Frank Selby: We Weren’t Never Here
95 Rivington Street
New York City
212 228 3090
March 27 – April 26, 2008
Frank Selby’s meticulous drawings and paintings investigate the relationships between image and text, photograph and subject, absence and presence. Separating text and image from Civil War historical sources, Selby at once expresses formal and intellectual expressions of memory. “We Weren’t Never Here,” Selby’s exhibition at Museum 52’s new Lower East Side location, examines the inherent distance and disconnection resulting from photographic and textual documentation of an event.
Uncovering a sense of presence through an implied absence, these drawings and paintings explore a peculiar, discontinuous narrative. Selby’s images largely depict the aftermath of and moments encircling—not the actual battles— the Civil War. While this choice reflects Selby’s interest in absence, it is also dependent on the available historical sources that in contradistinction to modern war photography have little record of battle scenes. In compensation for this lack of documentation, photographers often found solutions in dragging bodies across battlefields, composing and constructing images.
In Hollywood Forever (all works 2008), a pair of roughly legal size graphite on polyester drawings, Selby depicts mirror-image Civil War graveyards, installed as a diptych. Faint, delicate and ghastly, the polyester has the appearance of vellum, suspended in a floating frame. The reflected image recalls a photograph printed from both sides of a negative. The thematic thread of symmetry and reflection runs through Selby’s work in imagery and text alike. In Tilicho Lake, an ink and watercolor painting on polyester, an expanse of trees are mirrored below in the body of water. In the ink and watercolor painting on polyesterMonumentnemunom, Selby playfully nods to Ruscha’s palindromes in his title while depicting an arch constructed for Civil War victims. The lack of specific information linking these drawings to the Civil War is characteristic of Selby’s work. Just as the graveyard could seemingly be anywhere and anytime, the silhouetted figures in Stare into the Lake Astonished, appear anachronistically placed within seeming suburban houses in the background even though this drawing has the atmospheric, Romantic appeal of a David Caspar Friedrich scene.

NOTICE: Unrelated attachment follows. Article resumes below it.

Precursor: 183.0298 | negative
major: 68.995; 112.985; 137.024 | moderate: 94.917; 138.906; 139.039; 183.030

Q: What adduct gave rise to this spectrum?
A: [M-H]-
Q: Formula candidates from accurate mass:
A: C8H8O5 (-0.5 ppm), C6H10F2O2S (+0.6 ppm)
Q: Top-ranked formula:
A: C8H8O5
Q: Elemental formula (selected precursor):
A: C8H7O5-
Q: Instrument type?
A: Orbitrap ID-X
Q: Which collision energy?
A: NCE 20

Selby cites as influence the work of the logician Charles Peirce, who began writing on the theory of sign relations in the 1860s, curiously contemporaneous with the Civil War. Developing a triadic notion of signs, Peirce understood logic as a formal semiotic. One of Peirce’s modes, the index, involves a sign that establishes its relation to the object through an actual connection and physical relationship. Smoke coming from a building is an index of fire, a footprint an index of the foot and a photograph an index of the physical imprint of light on photosensitized paper. In this sense, the index implies the original object or event through its residue and, ultimately, its absence. If the photography, by this logic, is an index also of an experience (specifically the Civil War), then for Selby, these drawings are an index of the photographs. In this daisy chain of logic, the drawings are that much more a distanced representation of the original experience.
In the drawings of text, Selby’s process is one of subtraction, removing words and image from pages in his final renderings. It’s Damned Bad, is sprinkled one quarter of the way down an otherwise blank legal size sheet of polyester; in Mexico, Selby excises blocks of illustration and text, leaving jagged chunks of text. Although the polyester resembles vellum, it is important to note that these are not tracings, even in the drawings composed of simply text. Not only does the polyester’s opacity not allow it, close inspection of the drawings reveals minute errors in copy and translation from the original photographic and textual sources.
The distancing through photographic source in Richter’s October 18, 1977 series come to mind with Selby’s use of historical material, while Selby’s craft evokes Vija Celmins’ drawings. Conceptually ambitious and formally accomplished, Selby’s drawings and paintings engage a wide range of ideas. One might ask whether these combinations of text, image and concepts are an idiosyncratic amalgam, in a way similar to Luc Tuyman’s recent Chelsea exhibition that addressed the legacy of Disneyland through indiscernible, almost abstracted depictions of its obscure and obscured signifiers. One would hardly recognize the subject of any of those paintings as Disneyland without the didactic press release. In Selby’s case, without knowledge of the conceptual grounding and historical context, the work strongly stands on its formal merits, leaving question of the purpose of disjointed image and text.